Aaron was not the same, he spoke to me differently, in dealing with the shock of losing his father, he had so much pent up anger,” Terri Hernandez said.

However, his father’s death didn’t affect Hernandez’s performance on the field. After being named Connecticut State Football Player of the Year, he gained the attention of Urban Meyer, coach of the University of Florida Gators.

In 2006, Hernandez accepted a football scholarship from Urban Meyer, who would personally counsel him during his career as a Gator. Meyer also entrusted non-other than Heisman Trophy winning Quarterback Tim Tebow to mentor Aaron, in a bid to keep him on the right path.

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Hernandez with college coach Urban Meyer during their victory in the 2009 Championship Game

Meyer’s work produced positive results on the field. Hernandez helped lead the Gators to a national championship over Oklahoma in 2009. However, the successes on the field also came with problems off the field. In 2007, then 17-year-old Hernandez was escorted outside a Gainesville Bar after refusing to pay for drinks. Once outside the college star turned, and sucker punched the waiter, busting the man’s eardrum.

Police wanted to charge Hernandez with a felony assault. However, Meyer intervened in the matter, and Hernandez avoided being arrested. Police then questioned Hernandez the same year for a drive-by shooting of two men, one of them shot in the head after a fight with his college teammates at a Florida nightclub.

Hernandez was never charged and Police made no arrests in connection with the shootings. In 2008, Meyer suspended Hernandez for the first game of the season after testing positive for marijuana.

Rolling Stone reported that the number of drug violations was more pronounced than the school reported, which is why they never publically released the results.

After declaring for the 2010 NFL Draft, Hernandez’s talent could have earned him a pick in the first round. However, many teams steered away from him because of his pension for trouble, failed drug tests and rumored gang affiliation, which saw him drop to the Patriots in the fourth round.

Friends claim that Hernandez returning to the New England area enabled him to reconnect and associate again with the bad influences he had around him growing up.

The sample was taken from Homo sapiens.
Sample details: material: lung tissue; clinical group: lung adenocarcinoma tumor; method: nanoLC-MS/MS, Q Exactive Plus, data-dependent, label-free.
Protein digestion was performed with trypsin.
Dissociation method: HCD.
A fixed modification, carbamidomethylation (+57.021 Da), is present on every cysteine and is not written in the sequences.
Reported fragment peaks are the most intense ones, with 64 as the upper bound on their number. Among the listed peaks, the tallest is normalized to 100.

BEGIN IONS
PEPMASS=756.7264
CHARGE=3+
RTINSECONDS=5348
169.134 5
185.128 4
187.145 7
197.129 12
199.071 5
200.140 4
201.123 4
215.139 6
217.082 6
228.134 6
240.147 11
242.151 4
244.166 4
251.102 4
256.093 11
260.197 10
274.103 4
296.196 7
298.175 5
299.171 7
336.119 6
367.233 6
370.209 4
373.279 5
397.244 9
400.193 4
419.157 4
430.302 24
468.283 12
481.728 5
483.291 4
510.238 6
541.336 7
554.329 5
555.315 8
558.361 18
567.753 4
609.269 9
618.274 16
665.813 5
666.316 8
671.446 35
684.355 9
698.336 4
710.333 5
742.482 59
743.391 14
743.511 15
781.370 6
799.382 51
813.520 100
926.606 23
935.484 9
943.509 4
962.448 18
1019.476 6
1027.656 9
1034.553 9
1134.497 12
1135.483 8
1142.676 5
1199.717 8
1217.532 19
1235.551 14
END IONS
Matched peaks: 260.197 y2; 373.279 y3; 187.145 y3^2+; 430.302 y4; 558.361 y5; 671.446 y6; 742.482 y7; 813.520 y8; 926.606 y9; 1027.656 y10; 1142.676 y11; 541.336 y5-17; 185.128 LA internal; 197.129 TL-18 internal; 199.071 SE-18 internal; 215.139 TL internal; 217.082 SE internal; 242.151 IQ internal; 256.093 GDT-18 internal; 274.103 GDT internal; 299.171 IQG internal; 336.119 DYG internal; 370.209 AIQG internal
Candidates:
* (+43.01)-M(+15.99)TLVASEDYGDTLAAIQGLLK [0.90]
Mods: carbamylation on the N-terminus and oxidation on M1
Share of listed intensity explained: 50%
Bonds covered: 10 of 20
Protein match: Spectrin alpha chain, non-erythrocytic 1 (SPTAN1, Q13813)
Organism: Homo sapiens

In three seasons with the Patriots, Hernandez caught 18 touchdowns playing tight end, six in his rookie year and made an appearance in the 2012 Super Bowl. His stellar play earned him a new five-year contract extension worth almost $40 million, with a signing bonus worth over $12 million in 2012, which is when things quickly unraveled.

Daniel Jorge Correia de Abreu, 29, and Safiro Teixeira Furtado, 28 found shot to death inside their vehicle

Daniel Jorge Correia de Abreu, 29, and Safiro Teixeira Furtado, 28 found shot to death inside their vehicle

In July 2012, the same year he signed his whopping contract extension, Hernandez was involved in a fight at a nighclub with two men identified as Daniel Jorge Correia de Abreu, 29, and Safiro Teixeira Furtado, 28. Police later found both men murdered in their car after an apparent drive-by shooting in South Boston. Prosecutors would indict Hernandez in 2014 for the killings, he faces trial later this year.

A former associate of Hernandez, Alexander Bradley filed a lawsuit the same month as Lloyd’s murder. Bradley claimed Hernandez shot him in the mouth after a fight in a Miami strip club back in February 2013. Bradley lost an eye in the shooting and would end up testifying against Hernandez at his murder trial.

Alexander Bradley  claims Hernandez shot him during altercation in Miami

Alexander Bradley claims Hernandez shot him during altercation in Miami

After his arrest for Lloyd’s murder in June of 2013, Hernandez was involved in a fight in Prison, where he threatened a jail guard. He was later indicted on those charges and faces trial for them, as well.

Hernandez now sits in prison for the rest of his natural life; prison officials placed him on suicide watch for unspecified reasons. The tragic story of a 25-year-old kid who took what he had for granted and went from commanding a $10 million per year contract playing in the NFL to commanding a prison commissary.